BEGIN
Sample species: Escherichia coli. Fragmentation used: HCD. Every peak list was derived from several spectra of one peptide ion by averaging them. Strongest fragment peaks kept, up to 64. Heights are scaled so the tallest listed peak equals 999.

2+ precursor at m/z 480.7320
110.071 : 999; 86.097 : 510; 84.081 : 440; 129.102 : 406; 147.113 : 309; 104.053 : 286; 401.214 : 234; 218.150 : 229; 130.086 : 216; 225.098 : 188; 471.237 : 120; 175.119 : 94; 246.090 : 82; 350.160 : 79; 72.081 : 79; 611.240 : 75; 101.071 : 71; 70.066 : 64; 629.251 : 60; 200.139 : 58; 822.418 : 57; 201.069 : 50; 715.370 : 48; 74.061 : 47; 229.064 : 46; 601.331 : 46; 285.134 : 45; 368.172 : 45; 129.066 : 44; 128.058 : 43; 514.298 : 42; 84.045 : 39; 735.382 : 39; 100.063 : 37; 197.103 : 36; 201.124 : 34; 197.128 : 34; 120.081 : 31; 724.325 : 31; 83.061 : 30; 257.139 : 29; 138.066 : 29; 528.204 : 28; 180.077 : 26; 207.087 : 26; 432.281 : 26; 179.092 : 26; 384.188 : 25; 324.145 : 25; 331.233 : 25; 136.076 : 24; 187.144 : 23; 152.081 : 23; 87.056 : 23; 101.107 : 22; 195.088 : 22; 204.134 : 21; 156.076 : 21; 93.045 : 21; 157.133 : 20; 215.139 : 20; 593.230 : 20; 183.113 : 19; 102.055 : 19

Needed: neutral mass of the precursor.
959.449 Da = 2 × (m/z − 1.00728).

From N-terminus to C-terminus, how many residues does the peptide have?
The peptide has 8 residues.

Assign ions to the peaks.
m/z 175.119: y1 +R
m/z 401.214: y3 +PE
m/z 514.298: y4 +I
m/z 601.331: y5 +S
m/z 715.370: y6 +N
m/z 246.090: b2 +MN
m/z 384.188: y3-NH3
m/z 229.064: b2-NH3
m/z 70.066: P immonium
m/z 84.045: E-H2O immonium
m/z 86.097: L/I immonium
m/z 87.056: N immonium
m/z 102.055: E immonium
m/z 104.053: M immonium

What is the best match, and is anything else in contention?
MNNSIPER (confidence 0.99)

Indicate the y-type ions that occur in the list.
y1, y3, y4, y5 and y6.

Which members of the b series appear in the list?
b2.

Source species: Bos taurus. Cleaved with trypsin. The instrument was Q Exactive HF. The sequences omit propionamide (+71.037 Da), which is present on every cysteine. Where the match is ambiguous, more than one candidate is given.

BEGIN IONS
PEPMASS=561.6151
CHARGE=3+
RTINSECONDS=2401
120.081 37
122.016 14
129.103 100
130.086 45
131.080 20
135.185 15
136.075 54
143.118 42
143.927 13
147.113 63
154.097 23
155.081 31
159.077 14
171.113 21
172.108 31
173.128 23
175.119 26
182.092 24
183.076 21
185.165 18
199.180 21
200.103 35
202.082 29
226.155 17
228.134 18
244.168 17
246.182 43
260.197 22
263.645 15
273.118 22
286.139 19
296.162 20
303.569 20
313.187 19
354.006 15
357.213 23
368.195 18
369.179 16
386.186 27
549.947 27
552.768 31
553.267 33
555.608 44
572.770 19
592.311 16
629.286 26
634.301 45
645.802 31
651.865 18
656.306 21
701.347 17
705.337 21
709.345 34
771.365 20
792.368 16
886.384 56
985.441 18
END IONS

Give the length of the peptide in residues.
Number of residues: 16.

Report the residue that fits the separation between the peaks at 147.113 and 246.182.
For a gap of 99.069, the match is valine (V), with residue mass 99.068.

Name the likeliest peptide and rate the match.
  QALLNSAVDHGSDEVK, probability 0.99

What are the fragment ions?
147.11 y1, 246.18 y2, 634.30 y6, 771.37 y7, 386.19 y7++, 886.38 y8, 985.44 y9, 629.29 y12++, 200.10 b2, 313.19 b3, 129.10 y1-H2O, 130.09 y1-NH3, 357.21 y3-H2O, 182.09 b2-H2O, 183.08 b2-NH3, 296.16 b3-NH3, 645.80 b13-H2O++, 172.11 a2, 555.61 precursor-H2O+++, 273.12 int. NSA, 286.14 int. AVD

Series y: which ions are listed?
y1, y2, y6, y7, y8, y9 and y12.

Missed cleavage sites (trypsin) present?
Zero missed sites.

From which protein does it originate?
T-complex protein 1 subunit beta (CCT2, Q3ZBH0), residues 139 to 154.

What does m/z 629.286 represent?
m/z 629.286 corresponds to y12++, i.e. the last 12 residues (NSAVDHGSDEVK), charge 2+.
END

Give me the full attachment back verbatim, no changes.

Sample species: Escherichia coli. Fragmentation used: HCD. Every peak list was derived from several spectra of one peptide ion by averaging them. Strongest fragment peaks kept, up to 64. Heights are scaled so the tallest listed peak equals 999.

2+ precursor at m/z 480.7320
110.071 : 999; 86.097 : 510; 84.081 : 440; 129.102 : 406; 147.113 : 309; 104.053 : 286; 401.214 : 234; 218.150 : 229; 130.086 : 216; 225.098 : 188; 471.237 : 120; 175.119 : 94; 246.090 : 82; 350.160 : 79; 72.081 : 79; 611.240 : 75; 101.071 : 71; 70.066 : 64; 629.251 : 60; 200.139 : 58; 822.418 : 57; 201.069 : 50; 715.370 : 48; 74.061 : 47; 229.064 : 46; 601.331 : 46; 285.134 : 45; 368.172 : 45; 129.066 : 44; 128.058 : 43; 514.298 : 42; 84.045 : 39; 735.382 : 39; 100.063 : 37; 197.103 : 36; 201.124 : 34; 197.128 : 34; 120.081 : 31; 724.325 : 31; 83.061 : 30; 257.139 : 29; 138.066 : 29; 528.204 : 28; 180.077 : 26; 207.087 : 26; 432.281 : 26; 179.092 : 26; 384.188 : 25; 324.145 : 25; 331.233 : 25; 136.076 : 24; 187.144 : 23; 152.081 : 23; 87.056 : 23; 101.107 : 22; 195.088 : 22; 204.134 : 21; 156.076 : 21; 93.045 : 21; 157.133 : 20; 215.139 : 20; 593.230 : 20; 183.113 : 19; 102.055 : 19

Needed: neutral mass of the precursor.
959.449 Da = 2 × (m/z − 1.00728).

From N-terminus to C-terminus, how many residues does the peptide have?
The peptide has 8 residues.

Assign ions to the peaks.
m/z 175.119: y1 +R
m/z 401.214: y3 +PE
m/z 514.298: y4 +I
m/z 601.331: y5 +S
m/z 715.370: y6 +N
m/z 246.090: b2 +MN
m/z 384.188: y3-NH3
m/z 229.064: b2-NH3
m/z 70.066: P immonium
m/z 84.045: E-H2O immonium
m/z 86.097: L/I immonium
m/z 87.056: N immonium
m/z 102.055: E immonium
m/z 104.053: M immonium

What is the best match, and is anything else in contention?
MNNSIPER (confidence 0.99)

Indicate the y-type ions that occur in the list.
y1, y3, y4, y5 and y6.

Which members of the b series appear in the list?
b2.

Source species: Bos taurus. Cleaved with trypsin. The instrument was Q Exactive HF. The sequences omit propionamide (+71.037 Da), which is present on every cysteine. Where the match is ambiguous, more than one candidate is given.

BEGIN IONS
PEPMASS=561.6151
CHARGE=3+
RTINSECONDS=2401
120.081 37
122.016 14
129.103 100
130.086 45
131.080 20
135.185 15
136.075 54
143.118 42
143.927 13
147.113 63
154.097 23
155.081 31
159.077 14
171.113 21
172.108 31
173.128 23
175.119 26
182.092 24
183.076 21
185.165 18
199.180 21
200.103 35
202.082 29
226.155 17
228.134 18
244.168 17
246.182 43
260.197 22
263.645 15
273.118 22
286.139 19
296.162 20
303.569 20
313.187 19
354.006 15
357.213 23
368.195 18
369.179 16
386.186 27
549.947 27
552.768 31
553.267 33
555.608 44
572.770 19
592.311 16
629.286 26
634.301 45
645.802 31
651.865 18
656.306 21
701.347 17
705.337 21
709.345 34
771.365 20
792.368 16
886.384 56
985.441 18
END IONS

Give the length of the peptide in residues.
Number of residues: 16.

Report the residue that fits the separation between the peaks at 147.113 and 246.182.
For a gap of 99.069, the match is valine (V), with residue mass 99.068.

Name the likeliest peptide and rate the match.
  QALLNSAVDHGSDEVK, probability 0.99

What are the fragment ions?
147.11 y1, 246.18 y2, 634.30 y6, 771.37 y7, 386.19 y7++, 886.38 y8, 985.44 y9, 629.29 y12++, 200.10 b2, 313.19 b3, 129.10 y1-H2O, 130.09 y1-NH3, 357.21 y3-H2O, 182.09 b2-H2O, 183.08 b2-NH3, 296.16 b3-NH3, 645.80 b13-H2O++, 172.11 a2, 555.61 precursor-H2O+++, 273.12 int. NSA, 286.14 int. AVD

Series y: which ions are listed?
y1, y2, y6, y7, y8, y9 and y12.

Missed cleavage sites (trypsin) present?
Zero missed sites.

From which protein does it originate?
T-complex protein 1 subunit beta (CCT2, Q3ZBH0), residues 139 to 154.

What does m/z 629.286 represent?
m/z 629.286 corresponds to y12++, i.e. the last 12 residues (NSAVDHGSDEVK), charge 2+.